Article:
Recurse Center, day 1


I left my job two weeks ago. Since then, I’ve been spending less time on the computer, more time with the cats.

But not no time on the computer. Stephen and I put together Fractal Overdrive, rendering fractals incorrectly for aesthetic effect, as a SIGBOVIK submission; and I made it through the easy half of addressing a bug in sccache.

And now: today was my first day at the Recurse Center.

Known unknowns

I’ve got some things I know I want to work on.

You are here

I want to write more. (Yes, that makes this the “sorry this blog has been so quiet” post.)

Along with that, I want to tweak how I build / host / serve this site. But working on tools and infrastructure is too much fun, so I have to give myself a budget: no more time working on serving than on writing. I only get quota once the post goes public– drafts don’t count!

Lock termination checker

In my last job, we dealt with preemption-disabled code regions and locks. We relied on code review to check that the program would eventually reenable preemtion / release the lock – a human check.

I’d like to make something that can verify this property in situ– something lighter than “formally specify the whole thing”, more like LLVM’s thread safety analyzer.

The comment I’ve received more than once about this: “Isn’t that the halting problem?” Which, almost, it’s related. But think about how the same conversation goes with human reasoning:

Alice: Hey, can you take a look at this code? Will this function terminate?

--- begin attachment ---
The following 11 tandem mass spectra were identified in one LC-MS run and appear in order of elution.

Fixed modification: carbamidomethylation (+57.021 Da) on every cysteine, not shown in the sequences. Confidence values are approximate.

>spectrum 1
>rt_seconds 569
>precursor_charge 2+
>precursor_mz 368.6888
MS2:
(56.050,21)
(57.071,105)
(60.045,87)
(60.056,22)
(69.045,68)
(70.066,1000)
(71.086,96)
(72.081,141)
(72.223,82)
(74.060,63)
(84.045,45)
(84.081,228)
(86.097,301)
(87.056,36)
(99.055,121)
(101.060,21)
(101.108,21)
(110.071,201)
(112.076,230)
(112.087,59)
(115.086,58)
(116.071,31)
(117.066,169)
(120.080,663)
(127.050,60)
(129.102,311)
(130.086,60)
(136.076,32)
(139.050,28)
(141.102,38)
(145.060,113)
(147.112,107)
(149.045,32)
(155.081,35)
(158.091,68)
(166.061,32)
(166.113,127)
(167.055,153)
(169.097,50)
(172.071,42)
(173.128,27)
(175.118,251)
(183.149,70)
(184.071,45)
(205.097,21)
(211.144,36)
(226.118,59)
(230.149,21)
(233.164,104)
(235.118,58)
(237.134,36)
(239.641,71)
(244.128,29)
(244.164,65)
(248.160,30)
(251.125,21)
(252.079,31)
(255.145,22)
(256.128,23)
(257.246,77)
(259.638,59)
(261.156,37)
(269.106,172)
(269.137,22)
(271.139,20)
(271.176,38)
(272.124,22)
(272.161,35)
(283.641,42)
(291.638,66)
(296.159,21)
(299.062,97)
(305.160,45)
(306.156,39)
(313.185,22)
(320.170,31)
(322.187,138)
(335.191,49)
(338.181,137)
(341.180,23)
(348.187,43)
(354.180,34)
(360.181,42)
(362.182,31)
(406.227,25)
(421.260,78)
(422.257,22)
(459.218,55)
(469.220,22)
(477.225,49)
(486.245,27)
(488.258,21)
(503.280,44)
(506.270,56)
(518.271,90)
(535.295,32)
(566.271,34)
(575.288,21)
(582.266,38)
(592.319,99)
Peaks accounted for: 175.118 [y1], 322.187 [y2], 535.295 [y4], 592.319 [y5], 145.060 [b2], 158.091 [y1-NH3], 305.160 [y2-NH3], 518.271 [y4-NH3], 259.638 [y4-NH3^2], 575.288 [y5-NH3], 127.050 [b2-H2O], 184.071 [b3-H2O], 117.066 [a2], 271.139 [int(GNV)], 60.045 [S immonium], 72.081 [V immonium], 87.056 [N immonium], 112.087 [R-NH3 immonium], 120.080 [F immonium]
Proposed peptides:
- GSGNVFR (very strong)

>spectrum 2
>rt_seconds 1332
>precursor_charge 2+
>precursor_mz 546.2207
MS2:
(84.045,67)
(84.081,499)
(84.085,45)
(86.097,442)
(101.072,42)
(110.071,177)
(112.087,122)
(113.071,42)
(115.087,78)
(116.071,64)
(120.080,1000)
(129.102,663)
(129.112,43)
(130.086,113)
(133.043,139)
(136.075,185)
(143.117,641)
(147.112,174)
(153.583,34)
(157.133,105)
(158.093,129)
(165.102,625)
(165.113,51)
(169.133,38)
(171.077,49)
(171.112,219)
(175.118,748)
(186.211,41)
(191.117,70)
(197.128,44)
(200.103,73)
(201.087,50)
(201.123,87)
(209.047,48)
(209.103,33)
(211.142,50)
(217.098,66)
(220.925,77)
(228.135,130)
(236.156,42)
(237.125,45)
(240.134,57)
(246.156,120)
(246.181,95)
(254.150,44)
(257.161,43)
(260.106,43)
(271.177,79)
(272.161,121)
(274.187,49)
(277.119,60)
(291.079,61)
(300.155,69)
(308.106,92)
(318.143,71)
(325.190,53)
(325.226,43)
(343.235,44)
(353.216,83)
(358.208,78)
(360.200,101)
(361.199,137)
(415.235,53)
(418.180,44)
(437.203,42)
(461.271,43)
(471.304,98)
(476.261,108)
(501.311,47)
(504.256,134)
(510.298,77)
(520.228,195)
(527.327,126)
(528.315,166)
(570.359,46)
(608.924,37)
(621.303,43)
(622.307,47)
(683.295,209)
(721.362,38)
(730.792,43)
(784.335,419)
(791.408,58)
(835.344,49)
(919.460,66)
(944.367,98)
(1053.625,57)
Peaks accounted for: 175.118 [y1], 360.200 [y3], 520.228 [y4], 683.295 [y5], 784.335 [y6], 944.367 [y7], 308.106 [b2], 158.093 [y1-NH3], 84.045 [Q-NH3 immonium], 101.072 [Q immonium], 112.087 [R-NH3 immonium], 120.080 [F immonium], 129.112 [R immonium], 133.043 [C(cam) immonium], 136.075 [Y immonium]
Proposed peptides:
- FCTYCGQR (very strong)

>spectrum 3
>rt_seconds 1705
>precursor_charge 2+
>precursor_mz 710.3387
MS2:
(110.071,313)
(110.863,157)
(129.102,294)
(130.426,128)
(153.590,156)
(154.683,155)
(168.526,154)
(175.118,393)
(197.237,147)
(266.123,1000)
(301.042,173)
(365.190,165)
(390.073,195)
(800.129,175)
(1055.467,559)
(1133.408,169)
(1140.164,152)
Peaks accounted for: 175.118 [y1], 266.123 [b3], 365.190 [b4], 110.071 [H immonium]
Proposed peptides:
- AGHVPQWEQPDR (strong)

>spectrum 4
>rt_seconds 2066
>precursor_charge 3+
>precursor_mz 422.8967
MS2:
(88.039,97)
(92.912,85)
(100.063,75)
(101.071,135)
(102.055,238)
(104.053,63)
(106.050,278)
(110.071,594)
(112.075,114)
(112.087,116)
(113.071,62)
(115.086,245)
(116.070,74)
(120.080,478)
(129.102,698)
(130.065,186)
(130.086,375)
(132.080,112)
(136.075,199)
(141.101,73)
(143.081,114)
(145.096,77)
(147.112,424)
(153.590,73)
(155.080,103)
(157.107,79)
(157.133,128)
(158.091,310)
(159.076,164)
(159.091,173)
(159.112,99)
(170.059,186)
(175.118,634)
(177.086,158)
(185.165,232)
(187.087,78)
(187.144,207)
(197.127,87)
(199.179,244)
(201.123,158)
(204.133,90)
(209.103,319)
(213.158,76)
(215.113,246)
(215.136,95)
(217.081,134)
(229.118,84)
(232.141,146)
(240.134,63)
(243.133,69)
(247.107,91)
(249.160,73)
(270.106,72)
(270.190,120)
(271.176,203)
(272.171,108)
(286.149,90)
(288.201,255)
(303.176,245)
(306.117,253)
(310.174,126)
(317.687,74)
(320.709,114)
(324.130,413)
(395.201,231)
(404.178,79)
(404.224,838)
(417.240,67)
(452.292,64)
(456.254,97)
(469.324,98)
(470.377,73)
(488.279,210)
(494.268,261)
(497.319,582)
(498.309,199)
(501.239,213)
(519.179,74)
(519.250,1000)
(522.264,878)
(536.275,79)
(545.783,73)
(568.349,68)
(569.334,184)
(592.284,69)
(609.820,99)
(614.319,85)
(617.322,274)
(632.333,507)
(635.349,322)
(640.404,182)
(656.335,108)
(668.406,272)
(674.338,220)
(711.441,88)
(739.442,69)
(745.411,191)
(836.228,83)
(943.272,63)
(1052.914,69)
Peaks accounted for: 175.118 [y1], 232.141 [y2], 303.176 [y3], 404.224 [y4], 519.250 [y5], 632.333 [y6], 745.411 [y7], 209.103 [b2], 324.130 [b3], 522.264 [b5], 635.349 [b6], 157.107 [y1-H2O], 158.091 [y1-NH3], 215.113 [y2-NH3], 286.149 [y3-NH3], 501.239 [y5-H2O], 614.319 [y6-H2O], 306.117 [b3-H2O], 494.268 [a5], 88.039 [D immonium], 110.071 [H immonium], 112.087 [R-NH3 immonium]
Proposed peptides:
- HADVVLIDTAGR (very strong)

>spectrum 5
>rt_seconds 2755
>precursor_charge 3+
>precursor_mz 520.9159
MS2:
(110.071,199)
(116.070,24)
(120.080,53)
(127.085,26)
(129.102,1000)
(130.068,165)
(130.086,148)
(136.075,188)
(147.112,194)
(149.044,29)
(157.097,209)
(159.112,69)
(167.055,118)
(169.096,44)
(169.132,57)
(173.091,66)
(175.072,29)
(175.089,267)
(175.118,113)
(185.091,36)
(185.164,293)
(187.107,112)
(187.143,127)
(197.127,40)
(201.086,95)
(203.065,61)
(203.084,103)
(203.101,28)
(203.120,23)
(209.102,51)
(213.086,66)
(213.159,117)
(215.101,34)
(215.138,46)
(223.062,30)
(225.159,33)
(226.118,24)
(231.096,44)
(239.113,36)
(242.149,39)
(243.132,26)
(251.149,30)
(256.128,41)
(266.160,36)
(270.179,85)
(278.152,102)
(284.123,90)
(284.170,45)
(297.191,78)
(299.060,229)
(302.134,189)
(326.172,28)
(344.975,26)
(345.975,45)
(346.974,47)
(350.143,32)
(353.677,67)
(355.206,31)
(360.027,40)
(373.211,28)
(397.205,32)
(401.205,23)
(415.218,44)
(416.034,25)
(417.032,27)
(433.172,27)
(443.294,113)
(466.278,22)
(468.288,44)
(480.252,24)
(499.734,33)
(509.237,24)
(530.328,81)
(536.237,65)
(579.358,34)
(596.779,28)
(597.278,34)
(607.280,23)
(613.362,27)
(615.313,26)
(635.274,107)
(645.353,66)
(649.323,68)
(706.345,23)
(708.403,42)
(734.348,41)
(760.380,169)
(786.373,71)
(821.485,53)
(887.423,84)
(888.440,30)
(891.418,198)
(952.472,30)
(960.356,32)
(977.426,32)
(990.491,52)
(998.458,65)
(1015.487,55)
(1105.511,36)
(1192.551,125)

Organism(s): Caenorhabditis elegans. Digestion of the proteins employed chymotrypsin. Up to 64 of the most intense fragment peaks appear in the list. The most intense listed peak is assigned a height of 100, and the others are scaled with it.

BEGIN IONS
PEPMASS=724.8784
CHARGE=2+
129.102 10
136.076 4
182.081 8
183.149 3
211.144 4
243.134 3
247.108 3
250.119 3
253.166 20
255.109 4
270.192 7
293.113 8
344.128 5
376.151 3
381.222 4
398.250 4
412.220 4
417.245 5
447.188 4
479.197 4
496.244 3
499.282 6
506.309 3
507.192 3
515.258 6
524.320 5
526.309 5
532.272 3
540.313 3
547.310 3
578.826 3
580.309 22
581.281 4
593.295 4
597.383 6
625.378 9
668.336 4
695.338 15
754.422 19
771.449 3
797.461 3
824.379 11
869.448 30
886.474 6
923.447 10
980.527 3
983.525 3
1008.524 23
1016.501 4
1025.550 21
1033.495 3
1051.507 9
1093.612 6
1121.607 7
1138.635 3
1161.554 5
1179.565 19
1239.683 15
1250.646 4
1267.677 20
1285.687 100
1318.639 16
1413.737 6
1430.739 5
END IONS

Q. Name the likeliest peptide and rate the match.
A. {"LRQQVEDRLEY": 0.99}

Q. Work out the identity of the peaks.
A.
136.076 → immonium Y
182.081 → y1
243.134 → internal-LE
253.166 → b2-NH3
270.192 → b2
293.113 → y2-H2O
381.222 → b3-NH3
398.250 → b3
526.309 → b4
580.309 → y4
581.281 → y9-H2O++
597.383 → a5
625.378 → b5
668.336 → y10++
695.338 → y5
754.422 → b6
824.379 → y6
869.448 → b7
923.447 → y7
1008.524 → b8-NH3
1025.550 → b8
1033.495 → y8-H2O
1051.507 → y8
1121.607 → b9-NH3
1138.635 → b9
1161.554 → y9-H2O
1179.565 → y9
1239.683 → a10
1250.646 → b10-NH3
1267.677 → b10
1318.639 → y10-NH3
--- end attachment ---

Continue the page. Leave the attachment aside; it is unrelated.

Bob: thinks

Alice: …you’ve been quiet for five minutes. Any luck?

Bob: Well… there is a loop here, and I can’t figure out whether the condition that bounds it will necessarily become true. So I don’t know.

Our checker has the option to say “I don’t know”: “I don’t have enough information”, or “I don’t have enough time”, or “I don’t have an algorithm to solve this”. The feedback here is for humans, who can decide whether “I don’t know” is a problem with the checker or the subject.

I think my first step in this will be going through llvm-tutor; and maybe stepping slightly out of that, to render the control-flow graph in dot. (Or maybe something else, per a tip from my batchmate Zach.)

Then the easy version, “always say I don’t know”; the slightly more complex version, “If the basic blocks form a DAG, say ’terminates’”; and then…

Verification? Symbolic execution? Type systems?

In “watching for that stuff in the background”, I’ve seen some more things I want to learn about.

Statup showdown

I’ve started some experiments, trying to determine which languages take the longest to get to “my code”. I have that chart - then the question is, why do they have these different properties?

The other side of this question: what tools can I use to debug performance, especially where the kernel is involved? What knobs do I have to change the performance, especially when most of the system (language runtime) is outside of my control?

Unknown unknowns

One of the points that’s been reinforced during the RC orientation is being open to opportunities. There’s a lot of interesting projects / areas that folks are or are starting to work on… and I know I’ve got a lot to learn about a lot of things.

So…maybe I’ll port Fractal Overdrive to WGPU? Or start something in the Godot engine? Or… just see what else folks need a partner on.